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judge let the vehemence of his personality creep out, that is recent.

That is recent, Mr. Chairman and members of the Judiciary Committee, not 22 years ago.

I would like to hear him answer that. I was not satisfied with the press reports I read of his participation in that country club, where he said originally it was to set up some kind of clubhouse, and when he was asked about the golf course he said, well, I guess they were going to do something around the golf course, and where he evasively said, well he was an incorporator or a something or a potentate or something.

I think we owe him the opportunity to come up here to clear the air. I would like to hear some of those answers. I would like to hear the answers to the charges made against this man by civil rights leaders, who have had experience with him.

Fortunately I would say I have not run into this judge. I have run into some other judges probably almost as bad, because we can't have all judges in the United States capable to sit on the Supreme Court bench.

But I think it is imperative, in the light of the testimony that has come out, especially today, Mr. Rosenberger's testimony, and this young man, Mr. Knopf's testimony, that you bring this judge back here. Don't let some clerk come here and say to the best of his knowledge the justice never said anything. Ask him what he said in chambers to that Northern civil rights lawyer who had the temerity to go down South, for no money, and fight for voting rights for people that Judge Carswell thought he was better than.

I hope that the Senate of the United States will not accept the insult handed to it by the executive branch that if you turn me down on a Haynsworth I will find somebody worse, because it can't go too far. We are at the bottom of the barrel now, and if you do it again, if the Senate has the courage to meet its great responsibility and say to the President, this man is not fit to sit on the Supreme Court, then I say to you eventually he will have to come up with an appointment that is suitable to the Senate and to this Nation in this time.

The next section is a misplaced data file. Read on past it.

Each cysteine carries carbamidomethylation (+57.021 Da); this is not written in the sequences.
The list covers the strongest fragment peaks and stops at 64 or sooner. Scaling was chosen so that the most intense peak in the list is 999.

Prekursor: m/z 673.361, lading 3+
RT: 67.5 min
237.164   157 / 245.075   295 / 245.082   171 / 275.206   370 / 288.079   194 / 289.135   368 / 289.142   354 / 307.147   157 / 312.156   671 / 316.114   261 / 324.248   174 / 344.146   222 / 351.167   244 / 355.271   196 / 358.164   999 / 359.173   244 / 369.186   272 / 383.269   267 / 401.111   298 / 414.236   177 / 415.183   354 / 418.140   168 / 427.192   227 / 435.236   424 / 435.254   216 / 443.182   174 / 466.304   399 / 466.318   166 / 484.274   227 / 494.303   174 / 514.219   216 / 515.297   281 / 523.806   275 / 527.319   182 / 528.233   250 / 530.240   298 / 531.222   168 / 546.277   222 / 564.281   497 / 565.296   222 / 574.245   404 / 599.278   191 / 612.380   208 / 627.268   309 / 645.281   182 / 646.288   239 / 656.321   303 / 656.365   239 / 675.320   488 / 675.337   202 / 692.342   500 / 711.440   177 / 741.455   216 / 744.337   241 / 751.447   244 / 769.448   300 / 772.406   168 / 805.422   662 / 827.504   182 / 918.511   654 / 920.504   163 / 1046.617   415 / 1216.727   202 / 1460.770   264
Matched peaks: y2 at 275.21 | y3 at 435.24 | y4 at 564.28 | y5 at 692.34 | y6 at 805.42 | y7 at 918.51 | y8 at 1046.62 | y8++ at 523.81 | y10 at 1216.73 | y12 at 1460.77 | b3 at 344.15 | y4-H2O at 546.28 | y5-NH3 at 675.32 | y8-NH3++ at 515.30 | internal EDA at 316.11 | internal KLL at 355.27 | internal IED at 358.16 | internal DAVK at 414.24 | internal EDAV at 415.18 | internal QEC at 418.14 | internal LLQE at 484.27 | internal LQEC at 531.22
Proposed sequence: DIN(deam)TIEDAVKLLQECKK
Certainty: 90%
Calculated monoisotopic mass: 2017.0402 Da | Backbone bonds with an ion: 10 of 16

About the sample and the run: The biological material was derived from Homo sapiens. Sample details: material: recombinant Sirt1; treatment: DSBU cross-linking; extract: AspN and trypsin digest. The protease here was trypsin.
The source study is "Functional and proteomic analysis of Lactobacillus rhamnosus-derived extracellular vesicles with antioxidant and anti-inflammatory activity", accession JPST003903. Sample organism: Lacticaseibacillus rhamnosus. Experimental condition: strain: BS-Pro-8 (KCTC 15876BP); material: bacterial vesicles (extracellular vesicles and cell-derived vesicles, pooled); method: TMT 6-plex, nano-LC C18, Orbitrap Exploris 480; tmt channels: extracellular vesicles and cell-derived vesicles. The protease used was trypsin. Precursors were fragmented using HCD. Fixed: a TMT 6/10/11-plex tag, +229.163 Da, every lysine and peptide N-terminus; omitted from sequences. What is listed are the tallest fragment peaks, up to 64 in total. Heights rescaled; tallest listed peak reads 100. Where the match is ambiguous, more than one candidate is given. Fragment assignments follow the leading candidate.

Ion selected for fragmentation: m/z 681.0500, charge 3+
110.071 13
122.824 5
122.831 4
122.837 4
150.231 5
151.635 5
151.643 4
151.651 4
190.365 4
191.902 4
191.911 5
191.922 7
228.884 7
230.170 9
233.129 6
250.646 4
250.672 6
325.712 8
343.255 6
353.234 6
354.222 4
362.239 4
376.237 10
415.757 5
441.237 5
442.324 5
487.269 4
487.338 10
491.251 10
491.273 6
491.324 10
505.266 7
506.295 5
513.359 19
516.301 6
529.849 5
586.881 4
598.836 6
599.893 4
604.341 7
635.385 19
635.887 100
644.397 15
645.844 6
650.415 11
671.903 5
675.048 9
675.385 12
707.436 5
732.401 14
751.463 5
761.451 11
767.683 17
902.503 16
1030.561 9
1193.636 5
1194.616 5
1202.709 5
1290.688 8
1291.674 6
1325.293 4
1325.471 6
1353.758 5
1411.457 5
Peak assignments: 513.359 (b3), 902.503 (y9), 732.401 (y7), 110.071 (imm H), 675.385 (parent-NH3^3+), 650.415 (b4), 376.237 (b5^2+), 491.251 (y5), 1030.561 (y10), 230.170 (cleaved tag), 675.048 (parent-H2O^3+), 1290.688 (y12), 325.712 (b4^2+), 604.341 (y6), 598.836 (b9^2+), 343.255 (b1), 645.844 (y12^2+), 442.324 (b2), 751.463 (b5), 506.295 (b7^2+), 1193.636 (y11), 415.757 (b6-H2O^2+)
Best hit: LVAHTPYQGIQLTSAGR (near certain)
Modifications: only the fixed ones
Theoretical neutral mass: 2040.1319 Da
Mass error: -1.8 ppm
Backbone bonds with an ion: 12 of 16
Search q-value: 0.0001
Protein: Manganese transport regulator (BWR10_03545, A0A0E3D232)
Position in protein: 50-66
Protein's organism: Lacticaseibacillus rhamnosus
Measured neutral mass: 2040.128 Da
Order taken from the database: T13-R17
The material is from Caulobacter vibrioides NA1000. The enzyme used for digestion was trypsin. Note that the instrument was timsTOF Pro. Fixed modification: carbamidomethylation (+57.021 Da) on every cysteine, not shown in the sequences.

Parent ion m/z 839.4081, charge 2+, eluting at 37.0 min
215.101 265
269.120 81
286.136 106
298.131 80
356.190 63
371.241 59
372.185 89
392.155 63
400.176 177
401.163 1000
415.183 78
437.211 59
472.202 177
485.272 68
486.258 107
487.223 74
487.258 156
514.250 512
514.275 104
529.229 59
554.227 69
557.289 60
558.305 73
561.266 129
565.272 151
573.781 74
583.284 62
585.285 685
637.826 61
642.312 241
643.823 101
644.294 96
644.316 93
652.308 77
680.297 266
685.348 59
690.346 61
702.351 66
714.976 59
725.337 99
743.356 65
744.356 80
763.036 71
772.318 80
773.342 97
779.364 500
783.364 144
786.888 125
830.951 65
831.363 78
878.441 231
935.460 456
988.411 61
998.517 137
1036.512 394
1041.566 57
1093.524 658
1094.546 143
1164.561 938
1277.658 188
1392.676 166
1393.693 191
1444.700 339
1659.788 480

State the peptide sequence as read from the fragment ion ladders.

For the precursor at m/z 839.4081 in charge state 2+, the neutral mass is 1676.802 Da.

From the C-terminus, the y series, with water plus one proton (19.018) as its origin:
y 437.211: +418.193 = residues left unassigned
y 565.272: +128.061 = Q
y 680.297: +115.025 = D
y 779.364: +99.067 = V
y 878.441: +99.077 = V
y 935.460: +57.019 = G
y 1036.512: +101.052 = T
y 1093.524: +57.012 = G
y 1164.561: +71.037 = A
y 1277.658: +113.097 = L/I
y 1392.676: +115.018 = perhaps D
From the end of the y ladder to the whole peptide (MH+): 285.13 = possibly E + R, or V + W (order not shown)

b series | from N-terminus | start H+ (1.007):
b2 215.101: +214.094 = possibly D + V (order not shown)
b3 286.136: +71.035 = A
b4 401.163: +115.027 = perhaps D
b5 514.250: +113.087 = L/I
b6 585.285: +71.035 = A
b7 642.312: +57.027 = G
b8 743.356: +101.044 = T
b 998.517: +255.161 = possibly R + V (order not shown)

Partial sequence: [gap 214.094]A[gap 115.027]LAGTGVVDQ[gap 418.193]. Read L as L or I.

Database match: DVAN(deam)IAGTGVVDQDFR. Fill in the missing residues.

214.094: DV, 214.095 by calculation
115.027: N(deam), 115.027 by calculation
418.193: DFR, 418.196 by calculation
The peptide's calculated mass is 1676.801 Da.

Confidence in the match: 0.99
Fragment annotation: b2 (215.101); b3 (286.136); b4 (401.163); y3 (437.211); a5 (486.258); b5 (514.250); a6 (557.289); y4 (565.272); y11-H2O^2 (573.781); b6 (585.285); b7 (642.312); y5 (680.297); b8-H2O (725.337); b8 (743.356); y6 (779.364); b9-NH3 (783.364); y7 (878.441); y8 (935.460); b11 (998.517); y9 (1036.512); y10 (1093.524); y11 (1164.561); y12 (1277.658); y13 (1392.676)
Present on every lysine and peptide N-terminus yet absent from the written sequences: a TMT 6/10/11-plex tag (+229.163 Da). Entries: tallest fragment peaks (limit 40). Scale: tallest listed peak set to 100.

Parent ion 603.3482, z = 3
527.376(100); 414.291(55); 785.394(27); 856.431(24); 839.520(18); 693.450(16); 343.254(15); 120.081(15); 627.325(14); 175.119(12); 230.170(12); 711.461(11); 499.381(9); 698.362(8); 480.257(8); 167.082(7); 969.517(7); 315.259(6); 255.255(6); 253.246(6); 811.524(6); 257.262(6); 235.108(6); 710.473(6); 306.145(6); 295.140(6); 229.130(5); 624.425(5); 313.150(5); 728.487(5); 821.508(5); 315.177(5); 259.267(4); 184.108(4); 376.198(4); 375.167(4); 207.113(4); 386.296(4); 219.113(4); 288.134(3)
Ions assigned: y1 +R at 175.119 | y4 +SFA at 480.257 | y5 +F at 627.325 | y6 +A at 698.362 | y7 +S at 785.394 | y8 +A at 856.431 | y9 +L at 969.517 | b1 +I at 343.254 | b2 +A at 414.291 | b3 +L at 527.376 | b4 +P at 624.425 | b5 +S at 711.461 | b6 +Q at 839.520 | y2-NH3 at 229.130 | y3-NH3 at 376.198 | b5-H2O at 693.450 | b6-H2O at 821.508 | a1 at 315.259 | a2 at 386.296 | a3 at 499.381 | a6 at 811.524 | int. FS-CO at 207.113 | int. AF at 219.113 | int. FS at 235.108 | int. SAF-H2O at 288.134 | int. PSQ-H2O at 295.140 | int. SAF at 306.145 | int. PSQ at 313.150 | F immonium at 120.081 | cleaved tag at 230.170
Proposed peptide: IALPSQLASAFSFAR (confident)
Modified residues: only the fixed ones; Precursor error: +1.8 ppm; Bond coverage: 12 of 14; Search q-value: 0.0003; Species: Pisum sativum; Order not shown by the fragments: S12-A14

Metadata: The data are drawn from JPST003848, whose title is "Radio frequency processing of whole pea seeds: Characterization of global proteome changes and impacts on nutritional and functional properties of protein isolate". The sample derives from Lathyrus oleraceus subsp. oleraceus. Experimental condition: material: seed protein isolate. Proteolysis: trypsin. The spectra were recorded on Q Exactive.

He cannot keep coming up with somebody worse, because Carswell just about rings the gong. Now Haynsworth, however bad he was, you proved a principle there. You cannot make a million dollars wheeling and dealing while you sit on the Federal bench, no matter how conservative you are or how good a Republican you are, you proved that, and then be appointed to the Supreme Court as a reward for it.

Now you can prove another principle. You can't be an undistinguished, dull graduate of the third best law school in the State of Georgia, with an undistinguished judicial record, and a record of hostility to black people, and be appointed to the Supreme Court.

I am available for questions, Mr. Chairman.
Senator BURDICK. Thank you.
Senator Tydings.
Senator TYDINGS. No questions.
Senator HRUŠKA. I join the Senator from Maryland in passing.
Senator BURDICK. Senator Griffin.
Senator Cook.

Senator Cook. I am not going to join any of you, because, Mr. Witness, I hate to say this but I don't think you have a humble opinion. about anything the way you have been tearing people apart. I am delighted that you had an opportunity to graduate from the University of Virginia. I didn't And I am sure that there are a great many people that graduated from the same law school that Judge Carswell did that would like to have an opportunity to tell you that they are probably very successful lawyers today, and whether they graduated from a third-rate college or a second-rate college, as you were so prone to make a point of, that they did their best and they did the best they could do with the legal profession that they had assumed that they had been loyal to it.